US volunteers pack two million meals for hungry children around world
US volunteers pack 2 million meals for hungry children in El Salvador, Haiti and the Philippines
They came from all walks of US life - Girl Scouts troops, National Guard units, financial planning offices - to spend three days packing food for thousands of hungry children they will never meet.
The 2 Million Meals effort, the brainchild of a Detroit-area pastor, concluded on Sunday.
The result was that 8,810 volunteers put together 2.02 million meals to be shipped to El Salvador, Haiti and the Philippines. The mixtures of rice, soy, dehydrated vegetables and 21 vitamins and minerals will provide one meal a day for a year to 5,560 children.
"The truth is, this has been an amazing experience because of the impact it is going to cause in the lives of every child and every person who is going to eat these meals," Brad Powell, who heads NorthRidge Church, said shortly after the 2 millionth meal was packed on Sunday afternoon.
"But I think you can see from the energy in this room and all that's going on it's going to change more than just the lives of those who will eat this food."
Powell led an effort three years ago in which 5,000 volunteers packed 1 million meals over the same time period at an area middle school. Convinced more could and should be done, Powell dreamed of doubling that effort in the town of 55,000.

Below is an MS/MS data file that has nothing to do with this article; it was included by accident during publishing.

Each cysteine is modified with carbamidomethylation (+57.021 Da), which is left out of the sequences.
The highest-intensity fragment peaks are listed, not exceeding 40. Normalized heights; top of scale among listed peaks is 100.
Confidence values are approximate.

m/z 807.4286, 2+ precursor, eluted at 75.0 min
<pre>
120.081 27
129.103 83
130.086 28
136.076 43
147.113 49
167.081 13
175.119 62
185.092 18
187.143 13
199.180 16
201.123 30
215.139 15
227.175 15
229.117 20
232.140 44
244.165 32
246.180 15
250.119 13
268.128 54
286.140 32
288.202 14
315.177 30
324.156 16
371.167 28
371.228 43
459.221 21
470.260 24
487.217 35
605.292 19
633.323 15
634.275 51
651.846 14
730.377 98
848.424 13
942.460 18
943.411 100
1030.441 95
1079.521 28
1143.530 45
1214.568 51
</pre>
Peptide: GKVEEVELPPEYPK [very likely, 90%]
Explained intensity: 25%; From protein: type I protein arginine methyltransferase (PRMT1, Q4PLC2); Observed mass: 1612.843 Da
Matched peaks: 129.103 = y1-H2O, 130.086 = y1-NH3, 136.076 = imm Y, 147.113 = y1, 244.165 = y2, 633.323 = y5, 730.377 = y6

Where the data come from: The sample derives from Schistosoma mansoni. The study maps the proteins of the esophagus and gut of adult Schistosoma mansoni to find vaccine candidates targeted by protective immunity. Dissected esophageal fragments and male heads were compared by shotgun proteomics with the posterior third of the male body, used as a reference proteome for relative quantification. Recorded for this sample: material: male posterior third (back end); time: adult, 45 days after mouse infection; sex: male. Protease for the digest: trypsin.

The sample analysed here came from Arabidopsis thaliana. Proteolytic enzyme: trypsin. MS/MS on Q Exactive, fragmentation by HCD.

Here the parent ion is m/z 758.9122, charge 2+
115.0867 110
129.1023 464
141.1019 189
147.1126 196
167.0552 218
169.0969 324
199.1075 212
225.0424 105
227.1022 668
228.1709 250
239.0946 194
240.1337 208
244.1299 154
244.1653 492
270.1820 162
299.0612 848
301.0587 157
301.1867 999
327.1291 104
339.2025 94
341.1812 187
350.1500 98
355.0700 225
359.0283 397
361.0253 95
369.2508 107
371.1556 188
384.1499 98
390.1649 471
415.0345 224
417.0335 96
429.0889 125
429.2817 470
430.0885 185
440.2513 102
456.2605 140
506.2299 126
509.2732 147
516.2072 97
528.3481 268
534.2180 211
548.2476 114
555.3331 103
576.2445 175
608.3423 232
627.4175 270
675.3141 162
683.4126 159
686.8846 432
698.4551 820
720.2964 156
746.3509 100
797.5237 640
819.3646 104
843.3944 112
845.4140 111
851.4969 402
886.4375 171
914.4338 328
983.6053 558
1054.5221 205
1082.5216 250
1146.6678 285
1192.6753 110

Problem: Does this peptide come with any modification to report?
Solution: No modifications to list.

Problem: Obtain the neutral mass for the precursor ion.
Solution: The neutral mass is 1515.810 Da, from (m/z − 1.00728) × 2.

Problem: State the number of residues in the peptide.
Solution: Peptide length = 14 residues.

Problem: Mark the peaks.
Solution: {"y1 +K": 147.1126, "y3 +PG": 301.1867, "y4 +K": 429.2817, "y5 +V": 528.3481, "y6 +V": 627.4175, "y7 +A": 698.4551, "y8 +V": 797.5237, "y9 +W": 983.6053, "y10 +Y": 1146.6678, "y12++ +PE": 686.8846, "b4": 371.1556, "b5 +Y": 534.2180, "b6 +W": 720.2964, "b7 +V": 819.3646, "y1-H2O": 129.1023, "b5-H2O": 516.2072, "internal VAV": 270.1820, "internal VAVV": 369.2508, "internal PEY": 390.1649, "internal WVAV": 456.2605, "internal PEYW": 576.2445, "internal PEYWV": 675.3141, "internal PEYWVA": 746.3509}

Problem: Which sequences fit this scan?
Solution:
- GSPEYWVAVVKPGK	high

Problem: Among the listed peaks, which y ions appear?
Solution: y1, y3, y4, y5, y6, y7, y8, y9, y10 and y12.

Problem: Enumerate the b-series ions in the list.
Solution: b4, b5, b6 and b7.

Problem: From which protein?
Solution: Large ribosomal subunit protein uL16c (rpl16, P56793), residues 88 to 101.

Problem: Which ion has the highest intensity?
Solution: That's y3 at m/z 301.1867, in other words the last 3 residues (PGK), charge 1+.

That vision became a reality when the magic completed number was displayed on an oversized video display.
Volunteers, who worked 11 sets of two-hour shifts from Friday to Sunday, cheered and danced as Gary Glitter's sports-arena anthem Rock & Roll, Part 2 filled the Suburban Collection Showplace, a convention centre which donated 6,000 square metres of space for the effort.
Also helping was Feed My Starving Children, a Minnesota non-profit body that sends volunteer-packed meals across the globe.
NorthRidge members paid for the meals themselves, raising US$440,000 mostly through Christmas offerings at the church, which is one of the largest in the United States.
The nondenominational Christian church, which has its main church in Plymouth Township as well as two satellite locations in Michigan, draws an average of 9,600 worshippers each weekend.
Gabe Solak, 12, said he was drawn by the chance to do something for someone else.
"I heard about all these kids who were starving and are hungry, and I wanted to help them," he said.
Sergeant Stacy Price, 43, who worked alongside a handful of his fellow soldiers from a nearby army National Guard unit, saw it as both a chance to give back and a team-building exercise.
Price, though, said it was simply an enjoyable experience.
"I got to meet some amazing people here. Hopefully, I've met some more friends," said Price, who posed for more than a few pictures with other volunteers. "The experience was great. The people were very upbeat."